06/13/2012 | 3 mins |

Creative Decommissioning: An Essential Part of Social Innovation

06/13/2012 | 3 mins |

It is really hard to shift government funding to spend more on what works and/or less on what doesn’t. Regular readers of this blog will know this is my belief. A recent research report from the UK reaches many of the same conclusions about this challenge and offers helpful guidance for what we can do about it.

The report, entitled, "The Art of Exit: In Search of Creative Decommissioning"comes from the British National Endowment for Science, Technology, and the Arts, or NESTA, which has taken as its mission to serve as "the UK's innovation foundation." The authors of the NESTA report, Laura Bunt and Charles Leadbeater, propose that "truly transformational public innovation requires creative decommissioning: actively challenging incumbent service models and mindsets to invest properly in new approaches. As public resources are increasingly precious, creative decommissioning will become a critical capability for public services."

Creative decommissioning as the authors describe it is not separate from social innovation but rather an integral part of it. The NESTA report introduces a framework in which each stage of the innovation process is paired with a parallel stage of decommissioning. Their three stages of social innovation are to "engage and understand," "create a vision, mobilize around it," and "formalize and scale." The corresponding three stages of decommissioning are to "show current provision is untenable," "plan to make the break," and "dismantle, switch, and redeploy." Both strands of work need to be pursued in a parallel, intertwined process if either is to be fully realized.

The authors buttress their powerful framework with eight case studies they have identified of truly creative decommissioning in public services, including six from the UK, one from Poland, and one from the U.S. Our "local" example focuses on the transformation of New York’s costly and notoriously ineffective residential approach to juvenile justice to one that relies much more on prevention and community-based supports. Bunt and Leadbeater insist that "creative decommissioning is not primarily a technical and managerial process" and note that their case studies "are stories of teams carefully planning and then driving through transformation, overcoming obstacles and managing risks, by building political and public support, persisting over a long period. They emphasize the importance of strong leadership and tenacity."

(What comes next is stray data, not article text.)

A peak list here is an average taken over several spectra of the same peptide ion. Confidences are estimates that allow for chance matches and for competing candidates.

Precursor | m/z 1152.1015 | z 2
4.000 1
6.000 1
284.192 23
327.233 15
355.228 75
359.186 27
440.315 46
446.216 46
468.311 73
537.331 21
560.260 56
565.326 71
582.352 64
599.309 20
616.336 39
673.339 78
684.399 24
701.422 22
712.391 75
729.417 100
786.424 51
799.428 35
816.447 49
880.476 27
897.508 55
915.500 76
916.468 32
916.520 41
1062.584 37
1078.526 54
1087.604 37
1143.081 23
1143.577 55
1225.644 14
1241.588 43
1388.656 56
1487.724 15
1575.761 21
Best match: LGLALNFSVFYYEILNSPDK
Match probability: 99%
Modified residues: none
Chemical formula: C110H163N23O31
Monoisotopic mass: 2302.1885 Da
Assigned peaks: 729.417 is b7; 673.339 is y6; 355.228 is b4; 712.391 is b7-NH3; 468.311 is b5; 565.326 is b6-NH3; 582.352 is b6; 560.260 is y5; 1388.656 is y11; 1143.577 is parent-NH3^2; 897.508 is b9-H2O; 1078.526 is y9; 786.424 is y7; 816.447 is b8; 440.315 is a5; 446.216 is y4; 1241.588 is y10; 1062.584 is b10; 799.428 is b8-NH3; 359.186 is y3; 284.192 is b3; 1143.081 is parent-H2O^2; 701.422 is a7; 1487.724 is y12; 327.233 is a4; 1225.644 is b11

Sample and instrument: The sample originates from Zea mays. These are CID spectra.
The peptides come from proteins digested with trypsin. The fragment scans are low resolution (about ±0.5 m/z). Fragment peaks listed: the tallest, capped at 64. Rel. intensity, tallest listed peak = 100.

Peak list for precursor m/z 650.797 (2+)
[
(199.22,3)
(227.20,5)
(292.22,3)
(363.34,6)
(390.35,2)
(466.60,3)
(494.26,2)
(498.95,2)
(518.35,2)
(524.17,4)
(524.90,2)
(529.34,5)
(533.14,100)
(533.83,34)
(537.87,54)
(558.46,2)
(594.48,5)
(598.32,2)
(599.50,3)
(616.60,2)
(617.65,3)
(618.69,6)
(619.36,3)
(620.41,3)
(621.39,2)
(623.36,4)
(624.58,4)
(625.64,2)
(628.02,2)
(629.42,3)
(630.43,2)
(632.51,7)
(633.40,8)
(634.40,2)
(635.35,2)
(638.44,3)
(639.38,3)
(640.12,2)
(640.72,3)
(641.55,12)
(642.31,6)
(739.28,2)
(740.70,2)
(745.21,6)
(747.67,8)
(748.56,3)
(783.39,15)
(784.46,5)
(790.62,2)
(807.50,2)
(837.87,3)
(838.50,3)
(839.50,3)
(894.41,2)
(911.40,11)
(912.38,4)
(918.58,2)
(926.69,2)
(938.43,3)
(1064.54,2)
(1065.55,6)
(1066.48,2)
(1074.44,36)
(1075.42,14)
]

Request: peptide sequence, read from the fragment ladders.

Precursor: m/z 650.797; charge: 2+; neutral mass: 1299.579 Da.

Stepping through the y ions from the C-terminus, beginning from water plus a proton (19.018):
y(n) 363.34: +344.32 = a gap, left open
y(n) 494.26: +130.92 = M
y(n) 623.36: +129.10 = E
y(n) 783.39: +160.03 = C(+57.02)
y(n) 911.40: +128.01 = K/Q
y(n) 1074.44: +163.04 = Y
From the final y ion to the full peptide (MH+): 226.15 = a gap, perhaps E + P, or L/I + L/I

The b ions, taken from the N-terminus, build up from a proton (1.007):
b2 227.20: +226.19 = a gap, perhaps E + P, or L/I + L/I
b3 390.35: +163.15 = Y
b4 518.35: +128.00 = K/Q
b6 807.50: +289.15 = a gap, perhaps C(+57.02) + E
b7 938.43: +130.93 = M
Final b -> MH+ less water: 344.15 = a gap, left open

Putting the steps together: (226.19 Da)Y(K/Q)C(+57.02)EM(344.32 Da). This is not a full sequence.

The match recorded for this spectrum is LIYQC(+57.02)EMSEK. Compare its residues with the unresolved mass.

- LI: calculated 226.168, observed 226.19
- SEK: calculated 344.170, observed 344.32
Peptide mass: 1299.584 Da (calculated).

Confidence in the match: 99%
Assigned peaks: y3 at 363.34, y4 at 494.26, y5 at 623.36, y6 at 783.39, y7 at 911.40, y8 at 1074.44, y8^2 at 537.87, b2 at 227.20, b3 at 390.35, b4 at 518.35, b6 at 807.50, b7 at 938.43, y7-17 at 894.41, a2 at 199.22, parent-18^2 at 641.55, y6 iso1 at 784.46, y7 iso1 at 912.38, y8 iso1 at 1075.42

"The Art of Exit" also underscores that it is describing a nascent art form; there are precious few instances in which government and social sector leaders have fully integrated the processes of creative decommissioning with social innovation. NESTA is helpfully seeking to start a discussion, not end one, about how this approach can be more widely adopted in the years ahead.

What makes this report especially useful is that it underscores the need for social innovators and government budget balancers to work together. Social innovation, despite the excitement surrounding it in recent years, continues to be a marginal phenomenon in government spending. The millions trickling through new innovation funds are dwarfed by the billions flowing into the well-worn troughs of traditional programs and funding patterns At the same time, those seeking to scale back or stop ineffective government programs are routinely stymied by such programs’ staying power, as many people both inside and out of government have vested interests in the programs continuing, regardless of their lack of impact. Amidst the fiscal austerity that will be with us for the foreseeable future, advocates for change in these two camps will need to join forces in order to make progress. NESTA has equipped us with an illuminating initial roadmap for we might go about this.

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